Matt Leslie

An Anaheim protest and march on Sunday, July 21 brought together the families of two dozen people killed by police in different cities across California. Over three hundred supporters marched loudly, but peacefully, from Anaheim City Hall to Anaheim Police Department headquarters. Family members recounted how their sons, husbands, and other relatives had been shot to death by police officers. Fatherless children stood by their mothers, who often said they thought they were alone until they found others who had suffered similar losses, and decided to demand justice for their slain loved ones, who they claimed were needlessly killed.


The gathering portends a larger movement, referred to by several speakers, which links unnecessary violence and harassment by officers of the law with the need for civilian oversight of police departments and the reform of California’s Peace Officers Bill of Rights (POBR, or POBAR). POBR is often cited as an impediment to civilian police oversight because it guarantees a level of privacy to police officers not enjoyed by members of other professions, making it difficult for the public to know if individual officers have multiple complaints against them or have been disciplined by their departments for dangerous or inappropriate behavior.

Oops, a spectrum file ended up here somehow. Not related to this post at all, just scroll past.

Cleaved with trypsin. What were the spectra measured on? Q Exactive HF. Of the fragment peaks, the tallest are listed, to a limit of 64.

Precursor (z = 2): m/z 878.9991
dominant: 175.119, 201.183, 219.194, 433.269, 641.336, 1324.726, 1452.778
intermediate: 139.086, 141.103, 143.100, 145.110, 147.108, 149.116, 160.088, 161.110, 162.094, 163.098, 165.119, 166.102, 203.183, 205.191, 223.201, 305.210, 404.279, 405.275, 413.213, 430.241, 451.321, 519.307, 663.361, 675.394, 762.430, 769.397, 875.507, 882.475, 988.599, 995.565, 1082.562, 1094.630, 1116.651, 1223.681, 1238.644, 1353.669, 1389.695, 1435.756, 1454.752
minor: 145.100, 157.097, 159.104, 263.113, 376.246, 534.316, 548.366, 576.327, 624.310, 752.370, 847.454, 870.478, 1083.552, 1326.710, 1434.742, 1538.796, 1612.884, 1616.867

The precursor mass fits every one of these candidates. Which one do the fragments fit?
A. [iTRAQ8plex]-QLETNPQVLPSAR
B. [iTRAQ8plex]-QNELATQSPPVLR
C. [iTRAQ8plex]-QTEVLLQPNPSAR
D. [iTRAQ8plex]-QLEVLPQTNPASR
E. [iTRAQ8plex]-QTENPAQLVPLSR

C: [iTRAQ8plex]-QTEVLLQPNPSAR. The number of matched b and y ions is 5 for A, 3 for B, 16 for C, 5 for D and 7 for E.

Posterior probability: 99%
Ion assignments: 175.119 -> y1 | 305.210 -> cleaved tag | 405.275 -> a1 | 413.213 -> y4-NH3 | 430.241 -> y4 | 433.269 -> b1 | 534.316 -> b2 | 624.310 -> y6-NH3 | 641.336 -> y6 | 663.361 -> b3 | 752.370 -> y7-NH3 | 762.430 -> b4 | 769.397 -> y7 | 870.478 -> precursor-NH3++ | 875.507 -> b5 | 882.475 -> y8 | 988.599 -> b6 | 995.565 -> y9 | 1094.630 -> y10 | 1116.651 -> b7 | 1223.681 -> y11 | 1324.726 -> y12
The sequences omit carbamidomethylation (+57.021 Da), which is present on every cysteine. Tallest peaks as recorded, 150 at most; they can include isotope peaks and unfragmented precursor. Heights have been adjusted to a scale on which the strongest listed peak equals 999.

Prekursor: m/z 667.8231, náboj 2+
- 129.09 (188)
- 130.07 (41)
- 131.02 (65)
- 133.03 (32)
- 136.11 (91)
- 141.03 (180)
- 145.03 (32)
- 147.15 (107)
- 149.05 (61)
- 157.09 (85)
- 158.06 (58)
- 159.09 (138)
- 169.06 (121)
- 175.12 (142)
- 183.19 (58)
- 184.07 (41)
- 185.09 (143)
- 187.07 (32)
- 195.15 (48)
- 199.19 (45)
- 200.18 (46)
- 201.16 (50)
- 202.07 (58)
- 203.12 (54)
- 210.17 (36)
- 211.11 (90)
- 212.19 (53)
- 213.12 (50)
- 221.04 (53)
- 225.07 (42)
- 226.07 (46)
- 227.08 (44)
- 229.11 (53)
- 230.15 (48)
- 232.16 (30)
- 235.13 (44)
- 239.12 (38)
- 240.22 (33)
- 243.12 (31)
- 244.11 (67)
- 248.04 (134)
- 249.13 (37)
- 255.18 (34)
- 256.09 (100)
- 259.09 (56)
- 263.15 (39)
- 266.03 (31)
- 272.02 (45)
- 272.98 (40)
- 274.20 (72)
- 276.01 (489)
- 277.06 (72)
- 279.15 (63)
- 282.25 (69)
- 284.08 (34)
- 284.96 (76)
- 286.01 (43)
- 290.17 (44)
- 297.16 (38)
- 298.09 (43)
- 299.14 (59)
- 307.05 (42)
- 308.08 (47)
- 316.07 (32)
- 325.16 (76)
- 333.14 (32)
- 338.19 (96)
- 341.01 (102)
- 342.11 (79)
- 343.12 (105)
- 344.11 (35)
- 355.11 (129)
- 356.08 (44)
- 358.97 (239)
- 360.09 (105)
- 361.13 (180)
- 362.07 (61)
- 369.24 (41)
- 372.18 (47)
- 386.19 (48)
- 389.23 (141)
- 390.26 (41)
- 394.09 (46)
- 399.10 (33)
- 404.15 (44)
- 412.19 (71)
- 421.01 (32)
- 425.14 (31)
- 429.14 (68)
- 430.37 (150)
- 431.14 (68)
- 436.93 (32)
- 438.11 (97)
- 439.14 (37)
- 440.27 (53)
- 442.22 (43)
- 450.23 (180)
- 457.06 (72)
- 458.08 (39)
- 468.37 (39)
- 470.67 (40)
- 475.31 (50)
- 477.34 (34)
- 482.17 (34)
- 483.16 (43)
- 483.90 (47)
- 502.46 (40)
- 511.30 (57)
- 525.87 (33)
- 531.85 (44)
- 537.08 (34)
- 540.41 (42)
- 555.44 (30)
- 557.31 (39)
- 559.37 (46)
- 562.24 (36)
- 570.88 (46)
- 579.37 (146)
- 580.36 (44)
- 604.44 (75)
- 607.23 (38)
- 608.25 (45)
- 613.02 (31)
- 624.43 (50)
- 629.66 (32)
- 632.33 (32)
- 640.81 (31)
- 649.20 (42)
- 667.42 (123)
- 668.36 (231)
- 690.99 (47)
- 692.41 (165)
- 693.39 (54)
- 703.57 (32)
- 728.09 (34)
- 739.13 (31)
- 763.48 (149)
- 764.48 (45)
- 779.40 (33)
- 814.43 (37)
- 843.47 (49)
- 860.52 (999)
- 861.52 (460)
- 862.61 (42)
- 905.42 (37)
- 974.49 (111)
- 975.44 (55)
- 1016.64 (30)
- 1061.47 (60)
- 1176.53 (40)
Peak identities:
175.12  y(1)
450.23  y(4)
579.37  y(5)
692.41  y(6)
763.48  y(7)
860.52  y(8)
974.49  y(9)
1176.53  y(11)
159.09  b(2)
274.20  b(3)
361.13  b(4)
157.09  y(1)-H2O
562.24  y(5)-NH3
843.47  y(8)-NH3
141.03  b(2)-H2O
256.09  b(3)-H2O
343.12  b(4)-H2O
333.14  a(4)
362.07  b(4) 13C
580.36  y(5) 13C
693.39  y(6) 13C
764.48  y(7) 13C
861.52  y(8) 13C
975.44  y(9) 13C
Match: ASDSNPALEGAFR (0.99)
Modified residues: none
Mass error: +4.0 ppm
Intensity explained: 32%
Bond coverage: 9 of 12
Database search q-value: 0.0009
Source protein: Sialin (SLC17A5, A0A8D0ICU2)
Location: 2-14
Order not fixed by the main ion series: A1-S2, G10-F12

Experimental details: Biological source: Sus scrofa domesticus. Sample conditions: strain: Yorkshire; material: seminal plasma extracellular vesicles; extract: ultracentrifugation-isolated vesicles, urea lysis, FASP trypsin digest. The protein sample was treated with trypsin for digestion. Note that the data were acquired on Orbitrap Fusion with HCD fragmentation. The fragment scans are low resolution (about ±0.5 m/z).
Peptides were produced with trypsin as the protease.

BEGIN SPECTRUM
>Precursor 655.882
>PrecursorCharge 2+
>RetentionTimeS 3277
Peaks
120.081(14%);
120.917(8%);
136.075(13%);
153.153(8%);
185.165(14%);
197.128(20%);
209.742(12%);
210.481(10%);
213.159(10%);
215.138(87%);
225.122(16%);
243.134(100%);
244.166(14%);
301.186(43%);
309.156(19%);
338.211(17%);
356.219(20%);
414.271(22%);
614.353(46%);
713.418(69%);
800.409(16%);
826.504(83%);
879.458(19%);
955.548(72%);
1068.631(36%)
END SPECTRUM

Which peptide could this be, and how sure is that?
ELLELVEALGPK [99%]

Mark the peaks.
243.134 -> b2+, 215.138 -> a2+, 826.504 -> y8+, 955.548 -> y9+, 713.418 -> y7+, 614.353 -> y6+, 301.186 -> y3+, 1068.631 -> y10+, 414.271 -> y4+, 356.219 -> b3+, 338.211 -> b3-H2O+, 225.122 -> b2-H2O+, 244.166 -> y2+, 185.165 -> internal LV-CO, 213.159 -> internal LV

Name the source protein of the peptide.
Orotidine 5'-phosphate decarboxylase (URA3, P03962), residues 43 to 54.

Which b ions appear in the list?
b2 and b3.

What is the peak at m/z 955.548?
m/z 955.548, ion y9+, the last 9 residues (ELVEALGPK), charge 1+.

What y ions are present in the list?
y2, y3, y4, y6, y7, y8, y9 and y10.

Earlier this year the Fullerton City Council approved its annual Legislative Platform, including direction to “Support and monitor statewide actions to reform POBAR to allow for more transparency.” Will our representatives in the State Senate and State Assembly make this reform a priority? The 65th Assembly District includes both Anaheim and Fullerton. As the 2014 election season approaches, all candidates for this hotly contested seat should make clear their positions on statewide reform of POBR so that police departments can be held more directly accountable to the people they serve.